‘The Future of Consulting Lies in Data Analysis Projects’
First-year ICEF master’s student Tamara Shangina has won the McKinsey Moscow Next Generation Women Leadership Award 2017 with her project on data analysis. Below, Tamara discusses how she decided to switch gears from programming to finance, as well as what role case championships and a student loan from Sberbank have played in her life.
Case Championships Draw You In!
In my third year of undergrad, my classmate invited me to participate in a case championship. I agreed, but it was more about the team really. I learned what consulting was really during the case championship, and it made a strong impression on me. Almost immediately after, I was asked to participate in another championship and then another after that. Throughout the following year I continued participating in different championships and gradually started realising that I was drawn more to consulting than to programming. After my fourth year, I interned at PwC (a Big Four consulting and auditing company) and decided to continue my studies in a master’s programme in economics. I was deciding between the New Economic School and ICEF, but after looking at the academic plans, teaching staff, graduate perspectives, and all the support offered to students, I selected ICEF. I wasn’t able to get a government-sponsored spot, so I had to take out a student loan from Sberbank, which I definitely don’t regret doing. Now, after my first year of studying, I understand that I’ll more than just recoup these funds thanks to the new knowledge, projects, and prospects that have opened up for me.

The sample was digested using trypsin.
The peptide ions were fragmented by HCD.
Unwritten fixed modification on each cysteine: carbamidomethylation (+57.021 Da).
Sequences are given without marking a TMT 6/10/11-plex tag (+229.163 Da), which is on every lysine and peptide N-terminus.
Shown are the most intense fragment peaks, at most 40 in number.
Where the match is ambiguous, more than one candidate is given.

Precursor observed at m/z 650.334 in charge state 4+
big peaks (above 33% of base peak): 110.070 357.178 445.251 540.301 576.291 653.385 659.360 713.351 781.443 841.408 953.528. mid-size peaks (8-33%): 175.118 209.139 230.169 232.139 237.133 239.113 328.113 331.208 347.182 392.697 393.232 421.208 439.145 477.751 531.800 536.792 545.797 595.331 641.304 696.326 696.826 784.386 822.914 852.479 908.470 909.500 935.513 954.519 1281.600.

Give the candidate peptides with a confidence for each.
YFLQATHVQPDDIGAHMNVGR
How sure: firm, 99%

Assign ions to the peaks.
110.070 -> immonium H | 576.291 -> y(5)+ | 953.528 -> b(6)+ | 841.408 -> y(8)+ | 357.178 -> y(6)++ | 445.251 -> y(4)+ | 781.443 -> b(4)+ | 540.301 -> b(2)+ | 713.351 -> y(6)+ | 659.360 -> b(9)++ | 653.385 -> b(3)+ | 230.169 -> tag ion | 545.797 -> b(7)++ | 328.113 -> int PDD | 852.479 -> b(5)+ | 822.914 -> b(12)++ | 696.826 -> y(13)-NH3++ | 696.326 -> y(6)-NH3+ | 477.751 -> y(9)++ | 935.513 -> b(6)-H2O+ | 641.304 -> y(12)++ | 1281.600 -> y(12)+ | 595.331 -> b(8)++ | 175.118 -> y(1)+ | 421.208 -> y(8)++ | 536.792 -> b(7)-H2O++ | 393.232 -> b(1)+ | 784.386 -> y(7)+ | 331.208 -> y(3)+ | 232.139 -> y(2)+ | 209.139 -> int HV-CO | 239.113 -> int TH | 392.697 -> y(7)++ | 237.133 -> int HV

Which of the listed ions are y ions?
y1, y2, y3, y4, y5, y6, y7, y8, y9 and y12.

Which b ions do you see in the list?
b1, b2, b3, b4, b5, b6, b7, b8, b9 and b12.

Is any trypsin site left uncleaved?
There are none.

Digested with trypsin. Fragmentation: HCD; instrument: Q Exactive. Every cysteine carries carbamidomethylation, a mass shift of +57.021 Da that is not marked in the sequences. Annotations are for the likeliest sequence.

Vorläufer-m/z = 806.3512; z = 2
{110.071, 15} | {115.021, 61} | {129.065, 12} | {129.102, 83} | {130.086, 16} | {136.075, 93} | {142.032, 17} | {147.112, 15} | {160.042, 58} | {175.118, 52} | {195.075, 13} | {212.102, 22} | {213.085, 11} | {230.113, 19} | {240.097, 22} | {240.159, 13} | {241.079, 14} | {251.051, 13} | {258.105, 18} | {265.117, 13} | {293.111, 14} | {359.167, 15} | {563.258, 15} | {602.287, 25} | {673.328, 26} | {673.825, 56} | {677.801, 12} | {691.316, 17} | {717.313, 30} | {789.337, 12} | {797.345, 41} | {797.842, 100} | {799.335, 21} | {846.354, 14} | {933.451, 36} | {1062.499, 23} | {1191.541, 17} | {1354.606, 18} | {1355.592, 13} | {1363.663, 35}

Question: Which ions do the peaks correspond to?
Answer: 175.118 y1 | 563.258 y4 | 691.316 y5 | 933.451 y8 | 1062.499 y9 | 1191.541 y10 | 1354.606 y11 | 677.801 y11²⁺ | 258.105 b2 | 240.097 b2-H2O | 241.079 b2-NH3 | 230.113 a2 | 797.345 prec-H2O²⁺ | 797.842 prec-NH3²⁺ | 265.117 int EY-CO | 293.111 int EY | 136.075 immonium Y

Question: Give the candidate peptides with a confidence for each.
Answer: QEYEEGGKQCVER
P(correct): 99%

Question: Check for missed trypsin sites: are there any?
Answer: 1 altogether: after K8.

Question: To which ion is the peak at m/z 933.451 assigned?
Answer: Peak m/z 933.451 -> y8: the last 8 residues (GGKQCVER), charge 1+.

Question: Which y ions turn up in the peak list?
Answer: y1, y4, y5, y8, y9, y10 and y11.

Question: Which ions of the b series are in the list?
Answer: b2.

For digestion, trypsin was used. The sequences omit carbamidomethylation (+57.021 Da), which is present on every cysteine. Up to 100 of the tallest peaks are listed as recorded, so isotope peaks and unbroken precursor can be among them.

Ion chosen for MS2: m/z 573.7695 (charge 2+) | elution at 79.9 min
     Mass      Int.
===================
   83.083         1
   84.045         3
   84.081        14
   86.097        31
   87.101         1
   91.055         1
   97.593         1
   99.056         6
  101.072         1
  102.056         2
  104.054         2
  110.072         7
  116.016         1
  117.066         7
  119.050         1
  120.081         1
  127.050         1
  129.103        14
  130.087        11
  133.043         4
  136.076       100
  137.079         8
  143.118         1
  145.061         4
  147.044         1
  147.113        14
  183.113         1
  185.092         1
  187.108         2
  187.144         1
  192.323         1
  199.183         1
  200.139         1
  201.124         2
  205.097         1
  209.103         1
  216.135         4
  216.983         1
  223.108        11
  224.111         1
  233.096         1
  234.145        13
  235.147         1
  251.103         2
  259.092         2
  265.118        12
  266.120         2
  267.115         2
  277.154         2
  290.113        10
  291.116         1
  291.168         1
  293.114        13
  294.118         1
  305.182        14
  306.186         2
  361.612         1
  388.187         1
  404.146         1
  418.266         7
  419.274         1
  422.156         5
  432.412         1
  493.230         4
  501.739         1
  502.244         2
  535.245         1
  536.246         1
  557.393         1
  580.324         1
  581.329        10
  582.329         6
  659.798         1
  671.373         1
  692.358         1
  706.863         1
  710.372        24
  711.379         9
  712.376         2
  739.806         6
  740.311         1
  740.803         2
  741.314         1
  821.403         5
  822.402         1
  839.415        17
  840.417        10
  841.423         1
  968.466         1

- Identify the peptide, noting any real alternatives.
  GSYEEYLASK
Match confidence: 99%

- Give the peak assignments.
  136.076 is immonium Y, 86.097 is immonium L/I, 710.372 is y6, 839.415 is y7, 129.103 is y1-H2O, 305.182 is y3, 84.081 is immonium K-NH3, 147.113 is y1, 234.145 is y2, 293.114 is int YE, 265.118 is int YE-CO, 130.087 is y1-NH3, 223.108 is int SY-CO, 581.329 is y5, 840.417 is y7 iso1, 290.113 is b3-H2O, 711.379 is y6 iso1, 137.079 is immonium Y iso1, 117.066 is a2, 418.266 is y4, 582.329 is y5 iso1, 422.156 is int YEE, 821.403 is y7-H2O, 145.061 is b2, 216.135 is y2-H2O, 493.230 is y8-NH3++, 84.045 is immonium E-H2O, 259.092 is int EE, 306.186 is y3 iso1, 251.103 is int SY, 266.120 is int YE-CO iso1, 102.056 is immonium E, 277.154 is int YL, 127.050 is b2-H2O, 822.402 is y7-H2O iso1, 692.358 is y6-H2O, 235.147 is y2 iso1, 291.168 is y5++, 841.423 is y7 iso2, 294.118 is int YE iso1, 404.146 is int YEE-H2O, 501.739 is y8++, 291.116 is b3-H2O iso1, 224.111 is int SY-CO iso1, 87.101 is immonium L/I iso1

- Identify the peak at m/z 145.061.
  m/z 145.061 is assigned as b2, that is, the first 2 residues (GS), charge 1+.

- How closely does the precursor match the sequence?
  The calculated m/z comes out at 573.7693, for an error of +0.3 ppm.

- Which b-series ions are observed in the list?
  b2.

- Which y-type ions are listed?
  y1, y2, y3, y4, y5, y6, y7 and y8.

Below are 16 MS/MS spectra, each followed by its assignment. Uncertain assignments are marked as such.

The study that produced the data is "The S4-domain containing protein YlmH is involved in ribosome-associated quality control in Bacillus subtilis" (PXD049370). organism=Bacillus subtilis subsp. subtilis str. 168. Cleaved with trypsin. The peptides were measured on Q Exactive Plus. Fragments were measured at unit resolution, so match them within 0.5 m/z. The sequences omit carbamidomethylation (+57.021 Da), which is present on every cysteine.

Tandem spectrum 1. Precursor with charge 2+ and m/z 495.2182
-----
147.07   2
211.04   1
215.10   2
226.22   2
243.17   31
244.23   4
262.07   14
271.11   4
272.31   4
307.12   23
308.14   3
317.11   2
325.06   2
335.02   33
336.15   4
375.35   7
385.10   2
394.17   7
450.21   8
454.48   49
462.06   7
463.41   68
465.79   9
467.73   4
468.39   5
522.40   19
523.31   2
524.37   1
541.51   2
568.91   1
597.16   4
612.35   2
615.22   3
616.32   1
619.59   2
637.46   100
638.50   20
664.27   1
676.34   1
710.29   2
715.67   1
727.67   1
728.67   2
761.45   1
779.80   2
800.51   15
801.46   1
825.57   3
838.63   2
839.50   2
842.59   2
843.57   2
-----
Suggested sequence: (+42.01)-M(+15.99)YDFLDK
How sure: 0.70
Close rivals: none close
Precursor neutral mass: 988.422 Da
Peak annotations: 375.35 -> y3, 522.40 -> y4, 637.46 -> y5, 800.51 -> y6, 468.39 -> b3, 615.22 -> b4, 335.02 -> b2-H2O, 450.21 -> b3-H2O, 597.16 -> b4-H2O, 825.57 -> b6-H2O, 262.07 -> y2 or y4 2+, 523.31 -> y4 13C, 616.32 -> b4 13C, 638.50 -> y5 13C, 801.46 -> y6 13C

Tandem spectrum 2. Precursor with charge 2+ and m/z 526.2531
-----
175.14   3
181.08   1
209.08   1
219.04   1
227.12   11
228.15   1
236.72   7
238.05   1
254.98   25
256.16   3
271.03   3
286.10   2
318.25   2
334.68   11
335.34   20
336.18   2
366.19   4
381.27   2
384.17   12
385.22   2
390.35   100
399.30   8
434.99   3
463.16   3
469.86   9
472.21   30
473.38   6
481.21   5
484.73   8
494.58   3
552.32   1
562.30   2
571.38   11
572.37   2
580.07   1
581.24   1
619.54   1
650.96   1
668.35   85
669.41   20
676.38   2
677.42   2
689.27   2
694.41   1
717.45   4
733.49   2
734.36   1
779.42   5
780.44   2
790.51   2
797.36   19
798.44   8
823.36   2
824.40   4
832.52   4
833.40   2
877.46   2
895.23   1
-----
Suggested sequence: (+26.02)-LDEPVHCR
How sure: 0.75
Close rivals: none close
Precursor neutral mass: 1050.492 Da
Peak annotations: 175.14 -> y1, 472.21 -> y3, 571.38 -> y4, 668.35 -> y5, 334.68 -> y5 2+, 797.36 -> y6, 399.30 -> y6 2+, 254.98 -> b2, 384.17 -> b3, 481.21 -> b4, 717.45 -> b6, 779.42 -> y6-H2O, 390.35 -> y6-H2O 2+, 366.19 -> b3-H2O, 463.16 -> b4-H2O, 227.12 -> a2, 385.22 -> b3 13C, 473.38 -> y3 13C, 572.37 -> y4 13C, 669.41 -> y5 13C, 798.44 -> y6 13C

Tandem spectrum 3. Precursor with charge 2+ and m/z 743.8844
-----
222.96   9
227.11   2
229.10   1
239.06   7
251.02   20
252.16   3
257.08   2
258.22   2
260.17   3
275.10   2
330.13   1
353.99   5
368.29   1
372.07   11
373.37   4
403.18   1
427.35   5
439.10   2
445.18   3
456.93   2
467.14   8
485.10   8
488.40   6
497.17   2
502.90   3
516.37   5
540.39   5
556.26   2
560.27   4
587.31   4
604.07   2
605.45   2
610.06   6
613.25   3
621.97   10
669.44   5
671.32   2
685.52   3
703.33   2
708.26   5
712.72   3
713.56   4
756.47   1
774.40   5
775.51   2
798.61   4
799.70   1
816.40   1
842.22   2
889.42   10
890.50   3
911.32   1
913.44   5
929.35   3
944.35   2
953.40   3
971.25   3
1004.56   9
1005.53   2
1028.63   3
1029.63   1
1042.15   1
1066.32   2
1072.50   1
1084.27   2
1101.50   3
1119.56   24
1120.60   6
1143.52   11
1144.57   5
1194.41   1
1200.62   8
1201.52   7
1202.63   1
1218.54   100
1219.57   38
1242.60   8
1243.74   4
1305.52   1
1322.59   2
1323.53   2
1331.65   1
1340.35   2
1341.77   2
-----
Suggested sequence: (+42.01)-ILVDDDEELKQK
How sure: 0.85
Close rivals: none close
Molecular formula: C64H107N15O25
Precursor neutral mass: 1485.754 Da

For example, the majority of applications I sent out to consulting companies when I was an undergrad were rejected, whereas this year I am going through the selection process at a number of leading international consulting firms.
How to Master Economics with a Mathematics Background
There are different kinds of maths. I don’t have difficulty calculating something, but I have to read a large amount of literature and spend a lot of effort on understanding the economic significance behind all of these numbers and why, for example, some economic models are viable while some are not.